TOWARDS ECONOMIC AND SOCIAL FREEDOM
By NICK GRIFFIN
THE NATIONAL FRONT embarked on a programme of ideological development at its 1980 AGM. One of the first results has been the realisation that the present Capitalist ownership structure of British industry and land is wrong. It is morally, socially and economically disastrous for the nation as a whole.
This theme has been developed in a number of important articles in Nationalism Today and New Nation: 'Industrial Ownership and Racial Nationalism' by Joe Pearce; 'The Salvation of Capitalism is NOT an NF Objective' by Martin Webster; 'We are Not Marxists, We are Not Capitalists' by Andrew Brons, and 'Land for the People' by Derek Holland.
Capitalism is the name given to the system where a tiny minority of the population owns most of the means of production ― land, factories, machinery and offices ― while the majority own at most a heavily mortgaged house and have nothing to sell except their own labour. This leaves them in a position of servile dependence on the masters and the State.
The articles already referred to add up to a complete condemnation of this system. It makes intelligent people nothing more than cogs in a machine. It leads to the accumulation of enormous wealth and power in the hands of private sectional interests, thus undermining the sovereignty of the government. It has resulted in our industry and natural resources being exploited by foreigners. It has reduced our nation to a mere outpost of Wall Street Coca Cola imperialism.
The National Front's alternative to this horror has also been developed. Three types of industrial organisation are seen as vital to the Racial Nationalist economy:
Nationalisation in parts of the economy which cannot be sub-divided and which are too important to leave in the hands of sectional interests. These will include the banks; heavy industry, such as steel; much of the transport system; and other enterprises of vital social and strategic importance.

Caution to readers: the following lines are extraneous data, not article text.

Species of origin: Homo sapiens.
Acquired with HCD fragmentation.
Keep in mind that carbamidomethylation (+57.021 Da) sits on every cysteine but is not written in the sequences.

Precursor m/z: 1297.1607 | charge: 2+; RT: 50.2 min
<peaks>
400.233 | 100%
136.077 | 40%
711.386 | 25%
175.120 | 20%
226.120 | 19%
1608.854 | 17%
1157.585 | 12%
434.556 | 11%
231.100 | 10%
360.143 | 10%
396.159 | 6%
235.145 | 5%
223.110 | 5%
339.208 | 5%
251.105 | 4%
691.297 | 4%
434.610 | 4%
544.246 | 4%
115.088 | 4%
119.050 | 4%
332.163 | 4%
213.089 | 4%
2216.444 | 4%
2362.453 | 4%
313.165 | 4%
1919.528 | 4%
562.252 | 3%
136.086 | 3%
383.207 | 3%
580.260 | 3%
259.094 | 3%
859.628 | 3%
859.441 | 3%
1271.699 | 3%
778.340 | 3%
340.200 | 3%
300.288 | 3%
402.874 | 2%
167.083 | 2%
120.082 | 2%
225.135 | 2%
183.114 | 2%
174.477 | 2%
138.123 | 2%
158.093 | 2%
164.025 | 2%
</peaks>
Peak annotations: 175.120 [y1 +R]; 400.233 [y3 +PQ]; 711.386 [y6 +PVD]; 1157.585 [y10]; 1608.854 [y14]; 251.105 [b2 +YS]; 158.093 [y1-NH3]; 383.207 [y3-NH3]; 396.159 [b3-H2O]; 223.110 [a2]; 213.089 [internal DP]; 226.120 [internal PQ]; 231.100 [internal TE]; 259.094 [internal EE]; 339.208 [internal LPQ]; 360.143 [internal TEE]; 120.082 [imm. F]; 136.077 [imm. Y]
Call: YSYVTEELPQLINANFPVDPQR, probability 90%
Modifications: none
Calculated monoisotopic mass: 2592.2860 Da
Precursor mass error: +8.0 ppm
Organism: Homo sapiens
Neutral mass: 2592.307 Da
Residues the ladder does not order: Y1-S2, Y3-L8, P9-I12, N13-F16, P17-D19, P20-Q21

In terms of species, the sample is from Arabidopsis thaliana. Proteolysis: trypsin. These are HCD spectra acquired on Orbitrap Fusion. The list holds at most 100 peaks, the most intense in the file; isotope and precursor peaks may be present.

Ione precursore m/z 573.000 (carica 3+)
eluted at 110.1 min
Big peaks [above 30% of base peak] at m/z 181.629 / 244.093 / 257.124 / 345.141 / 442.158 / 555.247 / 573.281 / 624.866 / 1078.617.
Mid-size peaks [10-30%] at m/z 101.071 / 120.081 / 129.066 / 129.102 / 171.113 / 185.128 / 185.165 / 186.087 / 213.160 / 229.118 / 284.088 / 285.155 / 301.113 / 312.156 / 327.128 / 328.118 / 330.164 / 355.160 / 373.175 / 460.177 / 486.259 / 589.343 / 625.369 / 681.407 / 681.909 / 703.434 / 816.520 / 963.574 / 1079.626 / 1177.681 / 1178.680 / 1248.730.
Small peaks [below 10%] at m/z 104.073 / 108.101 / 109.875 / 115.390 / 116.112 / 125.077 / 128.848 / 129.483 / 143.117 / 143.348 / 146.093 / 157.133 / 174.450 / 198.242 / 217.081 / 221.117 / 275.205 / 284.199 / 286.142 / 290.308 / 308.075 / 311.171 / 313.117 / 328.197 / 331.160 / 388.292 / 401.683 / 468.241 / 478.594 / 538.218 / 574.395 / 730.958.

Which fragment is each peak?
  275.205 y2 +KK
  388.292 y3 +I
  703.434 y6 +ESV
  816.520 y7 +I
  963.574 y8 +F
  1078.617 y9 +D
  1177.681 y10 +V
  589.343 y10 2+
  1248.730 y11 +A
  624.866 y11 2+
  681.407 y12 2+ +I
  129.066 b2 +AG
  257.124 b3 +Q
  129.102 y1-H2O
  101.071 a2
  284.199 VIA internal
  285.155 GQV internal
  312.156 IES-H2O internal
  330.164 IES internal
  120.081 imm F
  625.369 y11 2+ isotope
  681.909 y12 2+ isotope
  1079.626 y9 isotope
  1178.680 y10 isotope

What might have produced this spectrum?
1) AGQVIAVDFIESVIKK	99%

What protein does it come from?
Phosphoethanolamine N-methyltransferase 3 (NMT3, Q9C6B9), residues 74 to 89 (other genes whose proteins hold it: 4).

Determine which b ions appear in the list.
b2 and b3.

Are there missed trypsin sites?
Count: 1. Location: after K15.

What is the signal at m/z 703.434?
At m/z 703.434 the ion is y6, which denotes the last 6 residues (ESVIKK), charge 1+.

Our main aim, however, is to spread private control as widely as possible, so producers' co-operatives will become the norm for smaller factories. Unwieldy giants such as the motor industry will be broken up to allow this sort of ownership and to encourage a return to variety and craftsmanship.
The third major way of organising production is in the hands of individual and family businesses.
Nationalisation is purely a matter of political will. Strong arguments for state ownership of the banking system were put in 'Spotlight on Policy' (NT issue 8). Contrary to the Tory myth, nationalised concerns can be highly profitable. The "inefficiency" of British Rail and the nationalised steel industry is due to crippling debt burdens, subsidised lorry transport and world overproduction. It is NOT the inevitable result of nationalisation. The advantages of producers' co-ops were dealt within the last N.T. They are productive, profitable and put an end to the division between management and labour which leads to strikes and other unrest. It is hoped that the excellent film on the Basque co-ops in Mondragon, which showed how well this can work, will be shown at more NF training seminars.
The question of small businessmen and the self-employed has not been given so much attention. Indeed some people, including those who should know better, have taken our attacks on Capitalism to mean that we are hostile to this kind of private enterprise. This is politically illiterate drivel. In fact, one of the main reasons for our opposition to Capitalism is that its take-overs and monopolies are just as deadly to the independent worker/owner as is Communism.